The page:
Hillary Clinton is in "excellent physical condition and fit to serve as president," her physician declared Friday — just one in a flood of disclosures about the Democratic presidential candidate pushed out by her campaign on a busy summer day.
For all that was shocking about a university police officer shooting a man at point blank range during a routine traffic stop near the University of Cincinnati campus this month, one thing was not. It is just one of the many powers held by the majority of campus police forces that have become a daily part of university life in the United States but this month came under unprecedented scrutiny. Ranks have grown since campus policing began in earnest amid civil unrest in the late 1960s, as have resources, helping campus police departments become the well-equipped, career-based force they are today.
Two University of Cincinnati police officers who were interviewed about the death of an unarmed black motorist at the hands of a fellow officer will not face charges, a prosecutor said on Friday. Raymond Tensing, 25, a former University of Cincinnati police officer, has been charged with murder in the shooting death of Samuel DuBose, 43, whom he stopped for a missing license plate. The two other University of Cincinnati officers, Phillip Kidd and David Lindenschmidt, were placed on administrative leave on Thursday.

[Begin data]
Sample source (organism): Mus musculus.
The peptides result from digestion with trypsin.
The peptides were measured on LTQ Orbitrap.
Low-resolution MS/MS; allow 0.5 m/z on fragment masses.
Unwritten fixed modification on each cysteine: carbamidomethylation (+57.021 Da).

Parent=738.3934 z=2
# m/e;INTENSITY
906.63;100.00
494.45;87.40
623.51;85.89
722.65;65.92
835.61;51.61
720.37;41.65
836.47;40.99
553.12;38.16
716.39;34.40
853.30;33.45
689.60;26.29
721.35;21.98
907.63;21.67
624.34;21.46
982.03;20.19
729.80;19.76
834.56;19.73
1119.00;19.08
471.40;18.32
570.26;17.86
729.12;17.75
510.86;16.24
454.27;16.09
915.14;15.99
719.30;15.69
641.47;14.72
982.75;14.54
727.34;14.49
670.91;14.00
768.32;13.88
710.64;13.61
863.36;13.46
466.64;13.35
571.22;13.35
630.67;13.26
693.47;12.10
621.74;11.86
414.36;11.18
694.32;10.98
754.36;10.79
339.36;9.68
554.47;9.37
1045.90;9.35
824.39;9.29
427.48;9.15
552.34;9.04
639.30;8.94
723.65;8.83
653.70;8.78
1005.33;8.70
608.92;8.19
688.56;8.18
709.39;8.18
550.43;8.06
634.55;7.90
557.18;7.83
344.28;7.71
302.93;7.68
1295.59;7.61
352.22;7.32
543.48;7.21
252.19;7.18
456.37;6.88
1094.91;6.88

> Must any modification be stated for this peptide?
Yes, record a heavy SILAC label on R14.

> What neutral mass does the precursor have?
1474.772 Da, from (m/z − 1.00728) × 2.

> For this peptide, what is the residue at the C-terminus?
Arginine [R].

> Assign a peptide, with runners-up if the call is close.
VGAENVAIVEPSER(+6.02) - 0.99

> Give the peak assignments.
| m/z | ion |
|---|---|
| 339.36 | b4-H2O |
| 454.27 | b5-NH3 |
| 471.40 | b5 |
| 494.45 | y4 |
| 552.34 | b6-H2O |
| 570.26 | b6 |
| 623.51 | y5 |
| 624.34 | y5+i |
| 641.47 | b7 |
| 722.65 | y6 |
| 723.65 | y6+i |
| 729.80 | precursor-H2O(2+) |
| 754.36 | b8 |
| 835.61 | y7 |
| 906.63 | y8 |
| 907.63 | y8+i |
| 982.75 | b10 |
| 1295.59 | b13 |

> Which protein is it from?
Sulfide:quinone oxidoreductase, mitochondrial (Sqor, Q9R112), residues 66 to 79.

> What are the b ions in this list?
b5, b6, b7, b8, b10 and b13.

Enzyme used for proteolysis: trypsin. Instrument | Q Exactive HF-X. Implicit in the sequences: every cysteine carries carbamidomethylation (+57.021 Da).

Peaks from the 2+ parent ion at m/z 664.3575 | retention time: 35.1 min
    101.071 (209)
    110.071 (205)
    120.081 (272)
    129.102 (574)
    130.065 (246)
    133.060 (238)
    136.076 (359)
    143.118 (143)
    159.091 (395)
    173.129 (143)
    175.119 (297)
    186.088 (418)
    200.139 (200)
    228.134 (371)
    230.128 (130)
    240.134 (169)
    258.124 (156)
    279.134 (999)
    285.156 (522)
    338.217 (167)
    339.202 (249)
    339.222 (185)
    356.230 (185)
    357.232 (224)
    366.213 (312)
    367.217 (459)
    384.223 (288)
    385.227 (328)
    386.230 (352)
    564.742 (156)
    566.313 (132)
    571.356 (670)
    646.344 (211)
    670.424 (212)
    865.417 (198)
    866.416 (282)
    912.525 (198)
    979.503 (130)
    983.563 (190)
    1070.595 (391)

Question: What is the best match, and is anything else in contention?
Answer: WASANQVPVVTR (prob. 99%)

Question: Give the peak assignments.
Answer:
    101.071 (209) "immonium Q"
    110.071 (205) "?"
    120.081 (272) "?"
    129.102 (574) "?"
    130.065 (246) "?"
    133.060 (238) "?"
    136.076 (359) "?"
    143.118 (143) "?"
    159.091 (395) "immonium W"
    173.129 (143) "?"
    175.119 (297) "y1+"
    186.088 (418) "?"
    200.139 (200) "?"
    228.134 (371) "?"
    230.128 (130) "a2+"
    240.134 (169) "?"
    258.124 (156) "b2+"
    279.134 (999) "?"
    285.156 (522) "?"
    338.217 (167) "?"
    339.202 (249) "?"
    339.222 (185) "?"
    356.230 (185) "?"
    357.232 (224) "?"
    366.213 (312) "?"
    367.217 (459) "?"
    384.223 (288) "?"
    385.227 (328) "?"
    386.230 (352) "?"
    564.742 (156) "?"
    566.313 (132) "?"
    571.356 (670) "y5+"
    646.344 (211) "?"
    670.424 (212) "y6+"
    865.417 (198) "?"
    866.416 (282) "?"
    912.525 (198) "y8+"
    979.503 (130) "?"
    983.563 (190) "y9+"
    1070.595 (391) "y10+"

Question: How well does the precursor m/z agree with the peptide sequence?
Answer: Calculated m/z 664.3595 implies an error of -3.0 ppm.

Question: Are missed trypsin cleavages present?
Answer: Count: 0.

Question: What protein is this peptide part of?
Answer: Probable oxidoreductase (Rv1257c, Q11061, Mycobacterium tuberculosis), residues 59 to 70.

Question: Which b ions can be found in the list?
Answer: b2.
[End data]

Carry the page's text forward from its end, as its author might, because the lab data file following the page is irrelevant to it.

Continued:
By Warren Strobel WASHINGTON (Reuters) - The number of U.S. troops deployed in battle zones is at its lowest level since before the 2003 invasion of Iraq. The contradiction is the legacy of an emergency war fund, started in the aftermath of the Sept. 11, 2001 attacks, that has become a favorite Washington way to sidestep the impact of fiscal constraints on military spending. The Overseas Contingency Operations account, or OCO, has been tapped to fund tens of billions of dollars in programs with questionable links, or none, to wars, according to current and former U.S. officials, analysts and budget documents.